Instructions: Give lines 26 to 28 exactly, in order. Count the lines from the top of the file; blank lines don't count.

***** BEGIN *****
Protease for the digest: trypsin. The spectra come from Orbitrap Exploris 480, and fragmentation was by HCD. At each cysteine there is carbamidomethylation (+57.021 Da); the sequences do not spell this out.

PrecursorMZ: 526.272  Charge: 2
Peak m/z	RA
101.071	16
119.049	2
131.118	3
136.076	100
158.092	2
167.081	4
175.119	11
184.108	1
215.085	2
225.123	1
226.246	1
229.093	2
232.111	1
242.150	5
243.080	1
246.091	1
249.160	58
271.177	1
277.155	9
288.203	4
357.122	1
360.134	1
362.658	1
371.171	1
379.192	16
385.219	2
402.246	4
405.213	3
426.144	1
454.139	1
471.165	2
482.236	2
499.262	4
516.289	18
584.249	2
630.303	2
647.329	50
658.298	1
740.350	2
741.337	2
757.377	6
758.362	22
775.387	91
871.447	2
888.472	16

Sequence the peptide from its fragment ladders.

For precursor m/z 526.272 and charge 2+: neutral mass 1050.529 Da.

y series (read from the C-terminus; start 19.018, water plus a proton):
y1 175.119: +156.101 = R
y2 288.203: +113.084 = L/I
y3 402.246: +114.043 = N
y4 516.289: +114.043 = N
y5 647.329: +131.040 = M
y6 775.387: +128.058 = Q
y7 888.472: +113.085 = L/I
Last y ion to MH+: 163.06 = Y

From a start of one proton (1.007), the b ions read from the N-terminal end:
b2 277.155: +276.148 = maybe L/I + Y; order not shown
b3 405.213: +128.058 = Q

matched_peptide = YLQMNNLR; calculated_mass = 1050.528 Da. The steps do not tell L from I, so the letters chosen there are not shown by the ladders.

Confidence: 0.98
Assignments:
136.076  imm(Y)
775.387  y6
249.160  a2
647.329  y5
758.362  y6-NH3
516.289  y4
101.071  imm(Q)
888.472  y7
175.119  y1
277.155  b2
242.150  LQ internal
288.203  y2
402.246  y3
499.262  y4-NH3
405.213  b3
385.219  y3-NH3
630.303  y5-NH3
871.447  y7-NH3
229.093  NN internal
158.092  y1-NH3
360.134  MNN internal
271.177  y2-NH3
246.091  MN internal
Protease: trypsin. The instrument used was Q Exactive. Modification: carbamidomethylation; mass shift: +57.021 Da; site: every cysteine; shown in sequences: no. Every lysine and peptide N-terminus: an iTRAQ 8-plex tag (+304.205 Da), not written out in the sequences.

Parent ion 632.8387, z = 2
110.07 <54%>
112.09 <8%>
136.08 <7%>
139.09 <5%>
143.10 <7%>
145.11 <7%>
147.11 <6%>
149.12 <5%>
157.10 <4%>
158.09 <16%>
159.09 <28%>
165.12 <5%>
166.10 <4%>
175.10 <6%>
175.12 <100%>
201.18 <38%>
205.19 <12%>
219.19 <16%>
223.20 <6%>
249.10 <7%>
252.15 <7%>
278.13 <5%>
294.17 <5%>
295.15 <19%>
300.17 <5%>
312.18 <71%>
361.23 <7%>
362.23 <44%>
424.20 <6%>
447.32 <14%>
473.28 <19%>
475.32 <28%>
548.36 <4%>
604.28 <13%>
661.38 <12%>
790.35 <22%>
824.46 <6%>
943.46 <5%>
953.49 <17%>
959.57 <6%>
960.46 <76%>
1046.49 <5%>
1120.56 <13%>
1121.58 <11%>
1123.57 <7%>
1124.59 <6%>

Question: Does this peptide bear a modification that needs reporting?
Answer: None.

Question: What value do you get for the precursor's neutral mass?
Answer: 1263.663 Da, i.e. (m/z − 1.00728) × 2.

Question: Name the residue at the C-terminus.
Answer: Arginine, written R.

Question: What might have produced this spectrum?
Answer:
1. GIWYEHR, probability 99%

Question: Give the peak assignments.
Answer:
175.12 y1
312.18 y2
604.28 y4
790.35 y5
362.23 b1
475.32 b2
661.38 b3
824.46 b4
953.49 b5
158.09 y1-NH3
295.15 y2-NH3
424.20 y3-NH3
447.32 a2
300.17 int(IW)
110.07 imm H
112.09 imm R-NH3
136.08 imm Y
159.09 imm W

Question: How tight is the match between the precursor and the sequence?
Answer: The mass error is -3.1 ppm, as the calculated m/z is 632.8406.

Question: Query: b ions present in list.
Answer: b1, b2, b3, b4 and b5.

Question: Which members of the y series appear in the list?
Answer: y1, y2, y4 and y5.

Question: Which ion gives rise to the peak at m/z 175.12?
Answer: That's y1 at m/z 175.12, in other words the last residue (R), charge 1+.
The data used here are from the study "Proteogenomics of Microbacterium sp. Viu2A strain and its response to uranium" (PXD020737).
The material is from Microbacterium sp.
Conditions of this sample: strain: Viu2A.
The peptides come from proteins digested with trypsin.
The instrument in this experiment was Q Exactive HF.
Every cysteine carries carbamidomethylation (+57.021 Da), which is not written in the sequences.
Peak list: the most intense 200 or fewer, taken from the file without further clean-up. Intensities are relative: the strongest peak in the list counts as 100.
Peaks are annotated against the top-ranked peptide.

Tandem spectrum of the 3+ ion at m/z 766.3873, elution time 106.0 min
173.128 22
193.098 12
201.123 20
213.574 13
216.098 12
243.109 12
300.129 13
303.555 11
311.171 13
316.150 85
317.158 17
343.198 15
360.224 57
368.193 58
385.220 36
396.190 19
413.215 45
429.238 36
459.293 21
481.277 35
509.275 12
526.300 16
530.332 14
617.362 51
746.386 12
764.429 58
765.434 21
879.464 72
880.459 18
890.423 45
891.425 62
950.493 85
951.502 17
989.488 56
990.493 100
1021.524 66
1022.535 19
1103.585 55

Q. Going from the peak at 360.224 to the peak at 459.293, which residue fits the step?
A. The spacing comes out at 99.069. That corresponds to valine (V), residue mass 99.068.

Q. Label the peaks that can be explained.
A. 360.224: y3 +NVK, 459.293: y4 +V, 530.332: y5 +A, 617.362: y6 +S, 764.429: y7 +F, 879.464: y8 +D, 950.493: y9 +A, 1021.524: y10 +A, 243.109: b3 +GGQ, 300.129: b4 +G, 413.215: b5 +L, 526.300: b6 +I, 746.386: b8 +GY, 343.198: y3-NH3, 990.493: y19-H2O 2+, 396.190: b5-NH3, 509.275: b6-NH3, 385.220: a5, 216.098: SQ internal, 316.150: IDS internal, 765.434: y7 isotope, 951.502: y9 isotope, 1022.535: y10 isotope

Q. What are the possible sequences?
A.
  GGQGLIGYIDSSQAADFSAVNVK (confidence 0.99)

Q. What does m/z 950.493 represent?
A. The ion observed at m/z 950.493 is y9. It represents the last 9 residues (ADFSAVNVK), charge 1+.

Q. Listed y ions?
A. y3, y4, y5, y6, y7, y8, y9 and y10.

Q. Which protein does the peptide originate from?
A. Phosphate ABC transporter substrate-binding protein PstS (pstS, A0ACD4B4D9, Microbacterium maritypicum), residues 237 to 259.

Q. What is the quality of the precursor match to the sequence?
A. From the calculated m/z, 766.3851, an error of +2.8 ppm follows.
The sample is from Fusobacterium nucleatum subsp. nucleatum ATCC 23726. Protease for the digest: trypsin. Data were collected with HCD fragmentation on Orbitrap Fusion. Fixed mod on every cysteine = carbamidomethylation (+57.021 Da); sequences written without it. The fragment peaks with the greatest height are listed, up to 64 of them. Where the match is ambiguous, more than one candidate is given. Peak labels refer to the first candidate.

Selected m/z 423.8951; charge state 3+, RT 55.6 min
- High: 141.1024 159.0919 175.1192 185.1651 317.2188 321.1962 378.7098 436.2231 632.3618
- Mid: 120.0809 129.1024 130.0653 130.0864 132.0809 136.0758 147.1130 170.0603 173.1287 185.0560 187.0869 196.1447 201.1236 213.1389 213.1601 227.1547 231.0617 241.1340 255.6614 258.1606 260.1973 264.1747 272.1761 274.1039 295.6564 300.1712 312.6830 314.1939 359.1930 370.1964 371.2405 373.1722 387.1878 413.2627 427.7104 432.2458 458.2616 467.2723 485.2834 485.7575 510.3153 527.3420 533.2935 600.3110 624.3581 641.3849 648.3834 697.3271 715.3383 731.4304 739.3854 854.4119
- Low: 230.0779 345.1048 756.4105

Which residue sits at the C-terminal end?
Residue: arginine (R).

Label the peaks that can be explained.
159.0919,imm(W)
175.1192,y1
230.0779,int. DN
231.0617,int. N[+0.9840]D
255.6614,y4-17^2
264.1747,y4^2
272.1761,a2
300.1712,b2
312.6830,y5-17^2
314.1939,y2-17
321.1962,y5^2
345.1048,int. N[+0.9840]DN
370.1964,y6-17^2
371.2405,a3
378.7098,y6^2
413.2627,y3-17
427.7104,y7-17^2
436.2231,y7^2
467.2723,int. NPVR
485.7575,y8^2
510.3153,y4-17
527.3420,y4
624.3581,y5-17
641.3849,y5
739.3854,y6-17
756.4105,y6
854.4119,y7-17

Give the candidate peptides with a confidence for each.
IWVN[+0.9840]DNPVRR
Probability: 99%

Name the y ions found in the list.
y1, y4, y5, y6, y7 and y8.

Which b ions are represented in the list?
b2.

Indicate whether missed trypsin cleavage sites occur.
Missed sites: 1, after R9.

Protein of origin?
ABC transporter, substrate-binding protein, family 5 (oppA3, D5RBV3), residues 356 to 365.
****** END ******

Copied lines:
362.658	1
371.171	1
379.192	16